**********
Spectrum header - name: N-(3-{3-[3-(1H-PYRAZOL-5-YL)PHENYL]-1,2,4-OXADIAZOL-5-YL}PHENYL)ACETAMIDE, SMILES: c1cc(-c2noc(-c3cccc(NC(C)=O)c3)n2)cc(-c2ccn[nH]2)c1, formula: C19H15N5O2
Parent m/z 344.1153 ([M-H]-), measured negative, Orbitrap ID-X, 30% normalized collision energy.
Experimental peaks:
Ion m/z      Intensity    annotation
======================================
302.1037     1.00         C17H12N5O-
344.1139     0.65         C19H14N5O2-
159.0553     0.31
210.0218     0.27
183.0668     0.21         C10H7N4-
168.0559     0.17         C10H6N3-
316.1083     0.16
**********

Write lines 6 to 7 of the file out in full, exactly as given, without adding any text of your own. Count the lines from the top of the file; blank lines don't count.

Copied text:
302.1037     1.00         C17H12N5O-
344.1139     0.65         C19H14N5O2-